Theoretically, online services shouldn't ever get so mobbed by customers that they can't deliver a game or service, because it should be ridiculously easy to bring on additional capacity to meet demand. And yet here in the real world, exactly these sorts of failures seem to crop up with dismaying regularity.
So it's time for these services to fess up: Why can't Johnny scale?
The biggest such disaster recently was Electronic Arts's blinkered SimCity launch earlier this month. Because of EA's decision to saddle users with an onerous digital-rights management system through its Origin service, players had to be online at all times and connected to EA's servers, even in single-player mode. The demand was too much, and those SimCity users who could actually connect experienced widespread problems with gameplay.
Or take the less-publicized problems that ComiXology was having early last week. At SXSW, Marvel Comics announced March 10 that they would be releasing over 700 #1 Marvel issues through the digital comic service. Six hours later, ComiXology's servers crashed in flames.
ComiXology CEO David Steinberger sent out a quick e-mail the next day acknowledging the problem, which affected not only the Marvel promotion, but also regular comic sales from other publishers like DC and Image.
"We had believed ourselves prepared — but unfortunately we became overwhelmed by the immense response. We're still struggling to keep our systems up," Steinberger wrote. "The result is that you aren't getting your comics when and where you want."
Given that I am a ComiXology user and it was less than 48 hours until Wednesday — New Comic Day — you can bet I was focused on this news. To their credit, by the time I tested the app Tuesday afternoon, everything seemed to be working fine. But the Marvel promotion has been postponed for now.
Finally, I wanted to check out the mail-sorting service known as Mailstrom, a free beta service that lets you view your email account through different lenses that enable you to clear out your inbox faster. A colleague had recommended it, and the thought of achieving Inbox Zero at long last called to me like a distant dream.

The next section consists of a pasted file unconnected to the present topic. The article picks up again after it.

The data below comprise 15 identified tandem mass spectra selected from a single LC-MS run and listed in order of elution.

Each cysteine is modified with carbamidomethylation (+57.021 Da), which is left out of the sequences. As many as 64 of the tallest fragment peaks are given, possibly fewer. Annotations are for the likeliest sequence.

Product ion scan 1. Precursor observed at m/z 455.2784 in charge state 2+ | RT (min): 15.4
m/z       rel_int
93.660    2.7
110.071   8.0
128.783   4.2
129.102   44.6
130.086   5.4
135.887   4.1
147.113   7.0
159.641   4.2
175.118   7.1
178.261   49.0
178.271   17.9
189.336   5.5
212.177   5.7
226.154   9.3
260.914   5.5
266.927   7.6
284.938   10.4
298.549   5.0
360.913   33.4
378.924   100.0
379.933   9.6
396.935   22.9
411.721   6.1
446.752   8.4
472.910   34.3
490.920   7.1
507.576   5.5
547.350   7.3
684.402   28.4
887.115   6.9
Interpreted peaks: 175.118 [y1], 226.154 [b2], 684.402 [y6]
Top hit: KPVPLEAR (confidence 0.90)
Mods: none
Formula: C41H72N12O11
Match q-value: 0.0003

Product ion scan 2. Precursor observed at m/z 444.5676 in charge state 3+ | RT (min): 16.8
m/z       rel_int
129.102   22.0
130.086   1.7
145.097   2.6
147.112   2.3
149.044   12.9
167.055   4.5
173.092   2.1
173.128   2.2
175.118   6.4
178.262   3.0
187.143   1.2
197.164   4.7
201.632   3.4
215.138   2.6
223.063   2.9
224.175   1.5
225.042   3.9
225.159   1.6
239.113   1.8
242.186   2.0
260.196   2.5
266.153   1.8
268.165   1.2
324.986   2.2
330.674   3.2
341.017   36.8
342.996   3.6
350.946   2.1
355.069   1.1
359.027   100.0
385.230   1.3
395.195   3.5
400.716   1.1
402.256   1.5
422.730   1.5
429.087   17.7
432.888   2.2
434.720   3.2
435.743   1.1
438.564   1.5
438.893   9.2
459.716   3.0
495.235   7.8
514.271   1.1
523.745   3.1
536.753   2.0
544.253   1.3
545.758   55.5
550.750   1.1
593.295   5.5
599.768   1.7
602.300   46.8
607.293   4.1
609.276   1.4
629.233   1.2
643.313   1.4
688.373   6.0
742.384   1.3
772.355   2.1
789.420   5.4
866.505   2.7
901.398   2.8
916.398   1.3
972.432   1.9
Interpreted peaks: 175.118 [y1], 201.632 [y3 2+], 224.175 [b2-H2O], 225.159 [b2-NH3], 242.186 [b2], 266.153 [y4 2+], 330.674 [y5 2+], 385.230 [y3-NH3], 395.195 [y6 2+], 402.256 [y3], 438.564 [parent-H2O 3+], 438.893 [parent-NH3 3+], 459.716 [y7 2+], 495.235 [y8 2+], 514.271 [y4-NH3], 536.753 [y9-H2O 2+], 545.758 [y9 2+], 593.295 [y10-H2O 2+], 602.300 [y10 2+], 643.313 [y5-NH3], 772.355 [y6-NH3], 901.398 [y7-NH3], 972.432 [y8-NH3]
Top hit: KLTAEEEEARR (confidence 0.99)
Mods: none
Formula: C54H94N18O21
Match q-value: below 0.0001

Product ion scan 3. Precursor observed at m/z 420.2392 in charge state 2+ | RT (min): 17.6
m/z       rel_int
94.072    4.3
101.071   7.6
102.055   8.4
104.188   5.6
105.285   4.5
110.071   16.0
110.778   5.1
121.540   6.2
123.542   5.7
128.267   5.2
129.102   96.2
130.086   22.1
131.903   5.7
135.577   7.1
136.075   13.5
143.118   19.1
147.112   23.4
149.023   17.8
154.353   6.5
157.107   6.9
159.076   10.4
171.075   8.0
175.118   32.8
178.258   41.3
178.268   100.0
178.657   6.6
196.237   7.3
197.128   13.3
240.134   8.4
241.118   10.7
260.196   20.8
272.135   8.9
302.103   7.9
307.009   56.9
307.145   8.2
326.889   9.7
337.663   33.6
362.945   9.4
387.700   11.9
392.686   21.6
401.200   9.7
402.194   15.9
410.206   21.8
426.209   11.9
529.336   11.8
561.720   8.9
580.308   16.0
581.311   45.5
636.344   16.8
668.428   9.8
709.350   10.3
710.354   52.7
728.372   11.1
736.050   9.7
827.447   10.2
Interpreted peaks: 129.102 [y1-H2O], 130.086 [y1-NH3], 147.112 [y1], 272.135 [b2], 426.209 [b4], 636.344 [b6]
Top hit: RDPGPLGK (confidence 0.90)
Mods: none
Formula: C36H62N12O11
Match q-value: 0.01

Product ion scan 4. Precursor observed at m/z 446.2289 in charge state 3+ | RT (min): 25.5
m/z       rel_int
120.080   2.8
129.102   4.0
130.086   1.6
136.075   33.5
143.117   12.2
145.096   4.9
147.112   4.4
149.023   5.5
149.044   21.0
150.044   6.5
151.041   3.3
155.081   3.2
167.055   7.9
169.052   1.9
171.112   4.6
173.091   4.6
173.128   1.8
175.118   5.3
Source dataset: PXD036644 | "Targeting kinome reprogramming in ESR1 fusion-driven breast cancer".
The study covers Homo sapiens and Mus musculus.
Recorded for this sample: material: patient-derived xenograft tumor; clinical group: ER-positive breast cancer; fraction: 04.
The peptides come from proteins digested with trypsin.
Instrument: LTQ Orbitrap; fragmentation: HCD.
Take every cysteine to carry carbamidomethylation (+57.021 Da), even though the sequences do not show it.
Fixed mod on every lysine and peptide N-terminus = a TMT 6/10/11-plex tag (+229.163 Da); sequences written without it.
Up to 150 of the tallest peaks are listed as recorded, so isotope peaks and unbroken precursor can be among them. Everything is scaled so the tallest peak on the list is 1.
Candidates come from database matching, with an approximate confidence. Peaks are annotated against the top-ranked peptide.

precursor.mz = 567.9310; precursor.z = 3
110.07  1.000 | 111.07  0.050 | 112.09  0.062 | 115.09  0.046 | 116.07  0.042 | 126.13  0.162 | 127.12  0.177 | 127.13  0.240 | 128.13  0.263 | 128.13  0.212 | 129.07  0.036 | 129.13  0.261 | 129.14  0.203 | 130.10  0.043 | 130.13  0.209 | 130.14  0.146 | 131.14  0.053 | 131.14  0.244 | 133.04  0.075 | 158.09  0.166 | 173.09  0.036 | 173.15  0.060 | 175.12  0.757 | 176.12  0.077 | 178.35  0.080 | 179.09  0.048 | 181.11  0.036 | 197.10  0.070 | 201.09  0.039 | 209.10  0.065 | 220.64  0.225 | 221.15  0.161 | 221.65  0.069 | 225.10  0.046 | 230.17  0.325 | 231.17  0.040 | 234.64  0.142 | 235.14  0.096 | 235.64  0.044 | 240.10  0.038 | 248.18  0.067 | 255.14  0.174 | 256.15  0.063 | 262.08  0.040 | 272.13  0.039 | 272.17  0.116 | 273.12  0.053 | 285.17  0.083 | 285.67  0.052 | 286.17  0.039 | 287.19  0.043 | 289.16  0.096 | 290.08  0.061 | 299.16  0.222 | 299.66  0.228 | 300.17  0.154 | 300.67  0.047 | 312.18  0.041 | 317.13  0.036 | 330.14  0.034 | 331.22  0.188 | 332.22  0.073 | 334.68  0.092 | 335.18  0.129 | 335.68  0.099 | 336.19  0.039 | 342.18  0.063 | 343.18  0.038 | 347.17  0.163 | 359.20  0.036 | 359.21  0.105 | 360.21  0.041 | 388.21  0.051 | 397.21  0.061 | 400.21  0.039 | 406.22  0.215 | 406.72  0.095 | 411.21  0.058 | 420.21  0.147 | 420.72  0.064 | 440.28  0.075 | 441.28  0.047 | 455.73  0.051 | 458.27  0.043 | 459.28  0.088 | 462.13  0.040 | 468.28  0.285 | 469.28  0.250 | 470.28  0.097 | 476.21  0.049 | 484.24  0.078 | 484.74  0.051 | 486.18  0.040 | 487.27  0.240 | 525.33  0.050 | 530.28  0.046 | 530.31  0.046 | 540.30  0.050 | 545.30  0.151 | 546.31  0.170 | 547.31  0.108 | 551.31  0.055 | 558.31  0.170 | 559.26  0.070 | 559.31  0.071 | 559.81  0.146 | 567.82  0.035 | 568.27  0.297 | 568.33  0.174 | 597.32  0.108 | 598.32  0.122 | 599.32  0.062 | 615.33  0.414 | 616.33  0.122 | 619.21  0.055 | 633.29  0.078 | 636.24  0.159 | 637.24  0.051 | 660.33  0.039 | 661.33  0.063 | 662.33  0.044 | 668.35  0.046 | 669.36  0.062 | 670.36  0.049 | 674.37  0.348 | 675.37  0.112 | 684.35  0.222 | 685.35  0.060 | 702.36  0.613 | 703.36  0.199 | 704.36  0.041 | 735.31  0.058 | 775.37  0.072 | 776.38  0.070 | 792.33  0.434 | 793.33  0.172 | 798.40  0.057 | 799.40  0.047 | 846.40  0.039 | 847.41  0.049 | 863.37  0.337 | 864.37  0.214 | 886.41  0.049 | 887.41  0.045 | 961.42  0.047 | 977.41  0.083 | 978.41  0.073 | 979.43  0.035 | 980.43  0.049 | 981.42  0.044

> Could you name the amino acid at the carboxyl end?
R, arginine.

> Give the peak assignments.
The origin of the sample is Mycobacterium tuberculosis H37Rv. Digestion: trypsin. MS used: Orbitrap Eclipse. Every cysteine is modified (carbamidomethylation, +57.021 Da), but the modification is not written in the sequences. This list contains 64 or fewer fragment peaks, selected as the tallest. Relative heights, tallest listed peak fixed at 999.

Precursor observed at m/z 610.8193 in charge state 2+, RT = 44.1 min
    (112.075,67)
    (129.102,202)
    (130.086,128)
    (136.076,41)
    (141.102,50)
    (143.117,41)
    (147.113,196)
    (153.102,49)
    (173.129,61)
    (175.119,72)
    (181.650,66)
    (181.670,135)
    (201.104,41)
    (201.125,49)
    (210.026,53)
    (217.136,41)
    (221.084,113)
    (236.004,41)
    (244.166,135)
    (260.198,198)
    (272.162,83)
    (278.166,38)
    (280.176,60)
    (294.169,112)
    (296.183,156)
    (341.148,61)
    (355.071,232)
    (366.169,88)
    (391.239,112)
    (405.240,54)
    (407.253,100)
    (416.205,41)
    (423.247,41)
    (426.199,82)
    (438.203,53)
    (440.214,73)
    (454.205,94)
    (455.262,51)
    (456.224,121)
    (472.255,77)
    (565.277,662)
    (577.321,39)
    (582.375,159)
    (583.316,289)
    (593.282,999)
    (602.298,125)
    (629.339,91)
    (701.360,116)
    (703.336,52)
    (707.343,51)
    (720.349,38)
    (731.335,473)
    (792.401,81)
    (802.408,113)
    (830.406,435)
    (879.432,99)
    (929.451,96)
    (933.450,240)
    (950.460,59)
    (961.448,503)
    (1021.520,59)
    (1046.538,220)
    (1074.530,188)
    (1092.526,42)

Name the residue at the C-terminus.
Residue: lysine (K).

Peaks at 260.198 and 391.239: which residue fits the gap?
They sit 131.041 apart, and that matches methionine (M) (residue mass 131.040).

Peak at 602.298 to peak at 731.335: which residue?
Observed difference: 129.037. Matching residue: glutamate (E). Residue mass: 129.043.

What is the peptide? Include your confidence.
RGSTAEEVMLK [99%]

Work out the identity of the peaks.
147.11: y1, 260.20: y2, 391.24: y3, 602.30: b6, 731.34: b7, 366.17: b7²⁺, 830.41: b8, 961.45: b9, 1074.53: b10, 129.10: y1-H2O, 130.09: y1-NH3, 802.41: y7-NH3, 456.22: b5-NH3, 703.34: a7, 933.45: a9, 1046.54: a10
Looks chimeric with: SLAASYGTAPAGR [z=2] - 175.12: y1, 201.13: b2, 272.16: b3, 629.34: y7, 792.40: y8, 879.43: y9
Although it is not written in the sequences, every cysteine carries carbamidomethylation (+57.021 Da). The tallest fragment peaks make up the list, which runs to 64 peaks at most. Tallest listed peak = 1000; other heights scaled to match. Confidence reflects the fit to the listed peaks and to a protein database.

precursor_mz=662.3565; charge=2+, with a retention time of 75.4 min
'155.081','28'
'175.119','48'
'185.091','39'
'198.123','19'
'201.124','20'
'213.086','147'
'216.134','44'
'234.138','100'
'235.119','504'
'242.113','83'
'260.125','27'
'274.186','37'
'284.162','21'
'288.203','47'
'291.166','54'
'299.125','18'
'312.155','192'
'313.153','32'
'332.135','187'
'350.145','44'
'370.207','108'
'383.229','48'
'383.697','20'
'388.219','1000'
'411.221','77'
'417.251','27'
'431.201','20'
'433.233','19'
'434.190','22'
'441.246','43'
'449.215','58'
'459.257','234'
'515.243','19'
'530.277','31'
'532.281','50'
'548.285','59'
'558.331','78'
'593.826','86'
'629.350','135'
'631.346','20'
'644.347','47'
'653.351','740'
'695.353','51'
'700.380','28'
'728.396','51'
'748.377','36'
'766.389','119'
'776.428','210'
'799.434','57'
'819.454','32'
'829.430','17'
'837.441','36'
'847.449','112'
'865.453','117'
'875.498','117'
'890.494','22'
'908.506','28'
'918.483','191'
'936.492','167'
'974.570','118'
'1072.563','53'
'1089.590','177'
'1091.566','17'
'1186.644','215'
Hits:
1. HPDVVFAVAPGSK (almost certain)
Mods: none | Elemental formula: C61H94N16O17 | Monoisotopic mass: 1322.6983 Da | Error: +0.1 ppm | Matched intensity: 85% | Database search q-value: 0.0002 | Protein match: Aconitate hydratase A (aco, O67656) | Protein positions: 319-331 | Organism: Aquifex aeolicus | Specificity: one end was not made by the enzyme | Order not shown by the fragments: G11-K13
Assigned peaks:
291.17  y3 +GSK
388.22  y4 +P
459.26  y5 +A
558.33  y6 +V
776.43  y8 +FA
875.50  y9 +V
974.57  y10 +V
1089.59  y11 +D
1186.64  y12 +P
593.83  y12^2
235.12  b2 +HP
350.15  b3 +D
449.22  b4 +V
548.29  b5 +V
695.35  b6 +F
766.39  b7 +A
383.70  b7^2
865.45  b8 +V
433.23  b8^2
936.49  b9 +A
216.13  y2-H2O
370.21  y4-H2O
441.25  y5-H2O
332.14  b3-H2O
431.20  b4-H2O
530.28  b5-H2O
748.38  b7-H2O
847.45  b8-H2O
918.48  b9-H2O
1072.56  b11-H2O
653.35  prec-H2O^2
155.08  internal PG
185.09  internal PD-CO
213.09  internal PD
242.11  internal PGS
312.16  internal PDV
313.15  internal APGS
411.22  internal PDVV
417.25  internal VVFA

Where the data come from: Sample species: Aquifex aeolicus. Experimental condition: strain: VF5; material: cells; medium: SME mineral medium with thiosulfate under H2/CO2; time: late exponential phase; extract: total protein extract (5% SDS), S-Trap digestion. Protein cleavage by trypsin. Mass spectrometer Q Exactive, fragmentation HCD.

I signed up for the service, and was informed I was 4819th in line. I like in a world of big numbers, so I wasn't worried. Computers, I've heard, are fast.
But two days later, when I checked my status on the queue again, I had only risen 36 places in line. By my projections, that put me at getting the service applied to my account by Dec. 4. I sent an interrogative via Twitter, was chided a bit about projections and told to drop a line to Mailstrom's service e-mail account. I did so, and was told to swing back in a week if I hadn't been activated.
To be fair, complaining about a service that is both free and in beta is a little like kicking a puppy. Also for the record, Mailstrom did get me activated on March 14, six days after sign-up.
But the small hiccup I had with Mailstrom just underscored a systemic problem in the online world. Given that businesses are living and operating online these days, why are so many companies failing to meet instances of high demand?
Inefficiencies of Scale
One common perception is that when you have problems of scale, the best thing to do is throw more resources at them until they go away.
This tends to be the default plan for many people. If the shark is really, really big, then sure - "we're going to need a bigger boat."
Sometimes this works. But sometimes it doesn't. In the case of the shark, perhaps a more efficient and less risky plan might have been stay out of the damn thing's food chain altogether. Alas, there are times when we have to deal with the shark anyway. Is more always better?
Consider the more reality-based problem of the airport gate. At most gates, there are two (sometimes three) terminals behind a desk, which is usually more than enough to handle a planeload of people, since much of the check-in and boarding work is done before the passengers even get to the gate.